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The Horologicon: A Day's Jaunt Through the Lost Words of the English… (edition 2012)

by Mark Forsyth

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Member:passion4reading
Title:The Horologicon: A Day's Jaunt Through the Lost Words of the English Language
Authors:Mark Forsyth
Info:Icon Books Ltd (2012), Hardcover, 256 pages
Collections:Your library
Rating:*****
Tags:non-fiction, reference, English language, linguistics, humour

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The Horologicon: A Day's Jaunt Through the Lost Words of the English Language by Mark Forsyth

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Showing 1-5 of 9 (next | show all)
Mildly amusing. ( )
  sloopjonb | May 24, 2014 |
After The Etymologicon, Mark Forsyth wrote The Horologicon, a book with obsolete, but very entertaining and interesting words (nouns, adjectives, verbs, expressions, ...), arranged in clockwise order. Each chapter represents an hour or time frame, starting with morning and waking up. This goes into breakfast, work, lunch, teatime, shopping, going out, etcetera.

Applying his witty style to this book, mr. Forsyth managed to compile it all in a neat manner, where - like in The Etymologicon - each term/expression leads to an other, in a logical way.

As The Horologicon focuses on the English language, you'll also find that the discussed terms are related to foreign languages. I even saw a word that is used in West-Flemish: (to) skink, which means to pour (wine, water, ...). In the western part of Flanders, to skink wine, for example, is to pour wine into a glass. Or to donate something to charity. E.g.: Wie schenkt er wijn? Wie goat er win skinkn? The proper verb in Dutch is 'schenken'.

There's also a nice overview of the consulted works (old dictionaries and books). Added to that are the terms that mr. Forsyth didn't find in any of the dictionaries, or what he would call a dictionary, but he did mention where he got them from. At the end, and that's very convenient, is an index of all the old/obsolete words discussed in the book.

Like The Etymologicon, this book is far from a dry read. In fact, simply put, you could learn about language in a dry, academic manner. Or you can learn in a more loose way, with a slab of humour to make things more appealing and attractive. Less boring. Which makes you think why such ways of teaching aren't/weren't (?) applied in school. It would make the lessons much more fun. In my humble opinion. Of course, you won't easily remember most of the words in this book, unless you put your mind to it and study them. But it's a fun reference work, one you'll pick up now and then, if only to have an entertaining read. ( )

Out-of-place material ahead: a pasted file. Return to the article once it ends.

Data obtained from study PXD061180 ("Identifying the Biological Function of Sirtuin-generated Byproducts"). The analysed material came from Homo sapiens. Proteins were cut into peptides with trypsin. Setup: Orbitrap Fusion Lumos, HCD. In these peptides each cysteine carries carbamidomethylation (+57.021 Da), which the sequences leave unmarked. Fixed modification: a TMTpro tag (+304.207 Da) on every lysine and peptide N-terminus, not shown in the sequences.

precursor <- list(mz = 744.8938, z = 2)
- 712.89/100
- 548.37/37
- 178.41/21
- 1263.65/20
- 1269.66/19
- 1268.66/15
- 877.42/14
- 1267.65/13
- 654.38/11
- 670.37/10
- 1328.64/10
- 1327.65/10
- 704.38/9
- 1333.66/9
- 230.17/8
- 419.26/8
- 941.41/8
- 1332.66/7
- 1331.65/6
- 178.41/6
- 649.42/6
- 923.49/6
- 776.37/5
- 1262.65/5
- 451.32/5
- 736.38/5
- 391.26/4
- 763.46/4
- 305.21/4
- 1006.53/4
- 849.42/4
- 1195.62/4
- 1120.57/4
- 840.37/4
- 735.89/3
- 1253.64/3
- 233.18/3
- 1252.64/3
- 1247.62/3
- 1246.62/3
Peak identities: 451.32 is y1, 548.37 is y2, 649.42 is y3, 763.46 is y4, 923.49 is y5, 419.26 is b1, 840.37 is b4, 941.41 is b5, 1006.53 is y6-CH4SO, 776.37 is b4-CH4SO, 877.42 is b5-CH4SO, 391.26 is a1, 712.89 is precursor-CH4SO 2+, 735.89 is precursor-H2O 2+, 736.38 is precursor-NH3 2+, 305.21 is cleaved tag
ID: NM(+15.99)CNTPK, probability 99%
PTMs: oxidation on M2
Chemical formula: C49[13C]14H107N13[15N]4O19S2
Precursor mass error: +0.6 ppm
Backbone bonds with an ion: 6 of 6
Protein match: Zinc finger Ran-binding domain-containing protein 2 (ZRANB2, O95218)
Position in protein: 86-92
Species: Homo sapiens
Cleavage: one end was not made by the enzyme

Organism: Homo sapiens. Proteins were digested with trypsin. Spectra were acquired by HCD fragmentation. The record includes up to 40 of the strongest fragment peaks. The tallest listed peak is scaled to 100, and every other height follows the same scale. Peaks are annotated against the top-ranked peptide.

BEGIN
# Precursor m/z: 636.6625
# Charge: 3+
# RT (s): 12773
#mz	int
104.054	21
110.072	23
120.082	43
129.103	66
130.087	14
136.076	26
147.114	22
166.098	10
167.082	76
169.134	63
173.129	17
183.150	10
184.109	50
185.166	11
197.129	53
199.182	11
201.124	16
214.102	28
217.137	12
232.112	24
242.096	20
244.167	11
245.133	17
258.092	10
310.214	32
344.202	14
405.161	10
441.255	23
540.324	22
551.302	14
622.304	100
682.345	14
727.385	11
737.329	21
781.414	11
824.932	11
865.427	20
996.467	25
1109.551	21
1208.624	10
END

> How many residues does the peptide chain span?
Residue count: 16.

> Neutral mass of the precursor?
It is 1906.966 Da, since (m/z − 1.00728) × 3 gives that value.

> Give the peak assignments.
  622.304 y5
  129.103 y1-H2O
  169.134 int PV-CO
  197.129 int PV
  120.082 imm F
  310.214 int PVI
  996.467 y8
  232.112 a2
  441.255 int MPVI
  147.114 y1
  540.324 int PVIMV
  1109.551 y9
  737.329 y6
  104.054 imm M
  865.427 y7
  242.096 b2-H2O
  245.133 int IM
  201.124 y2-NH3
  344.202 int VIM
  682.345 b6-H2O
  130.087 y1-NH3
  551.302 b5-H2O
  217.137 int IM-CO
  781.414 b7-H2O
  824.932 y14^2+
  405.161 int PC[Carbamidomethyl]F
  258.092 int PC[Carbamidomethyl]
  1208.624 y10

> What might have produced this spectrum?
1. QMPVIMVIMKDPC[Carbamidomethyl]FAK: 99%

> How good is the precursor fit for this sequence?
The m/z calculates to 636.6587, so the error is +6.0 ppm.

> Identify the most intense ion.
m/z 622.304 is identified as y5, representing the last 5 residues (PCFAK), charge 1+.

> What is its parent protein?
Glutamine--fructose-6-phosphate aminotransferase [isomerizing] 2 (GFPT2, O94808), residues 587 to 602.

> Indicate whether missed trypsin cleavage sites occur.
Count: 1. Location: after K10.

TechThing | Oct 21, 2013 |
Somewhat unfortunately, I read this at the same time as the new QI book of 1,227 facts, which included many of the words in this volume, obviously not by total coincidence. It's a fun book, though, with Mark Forsyth's humour as much as or more in evidence than in The Etymologicon. I don't think I'm going to remember many of these words, if any, but they are indeed satisfying and odd, and some of them are undeservedly defunct. ( )
  shanaqui | Apr 9, 2013 |
I loved this author's other language book, [b:The Etymologicon|12870068|The Etymologicon A Circular Stroll through the Hidden Connections of the English Language|Mark Forsyth|http://d.gr-assets.com/books/1327934087s/12870068.jpg|18022434], so once I heard about this one I knew I had to read it.

This is a different sort of book though and doesn't quite hit the mark. The previous book, as the title suggests, is about the origins behind words, a topic I find fascinating. I like to know why we use words the way we do and how they evolved to current standards.

This book though is less about origins, though some are included, and more about obscure and forgotten words for various things. Each chapter is linked to an hour of the day and things associated with that hour. It was a good way of tying together different words and worked well.

Overall though this book just wasn't as interesting. There were a lot of funny words but there were also a great deal of words that were just a Latin version of an ordinary word. I find those rather boring as you can take almost any word and translate it into Latin. I'm more interested in the words that sprang from other sources.

If you like language I'd still recommend this book but I think you'll have a more enjoyable time reading [b:The Etymologicon|12870068|The Etymologicon A Circular Stroll through the Hidden Connections of the English Language|Mark Forsyth|http://d.gr-assets.com/books/1327934087s/12870068.jpg|18022434]. ( )
  Shirezu | Mar 31, 2013 |
This is a really fun book and a must read for anyone who loves reading and learning about words. See my full review: http://youtu.be/b10UgeizXcA ( )
  Rincey | Mar 30, 2013 |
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A humourous stroll
Through the forgotten words of
The English language.
(passion4reading)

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The Horologicon, which means 'a book of things appropriate to each hour', follows a day in the life of unusual, beautiful and forgotten English words.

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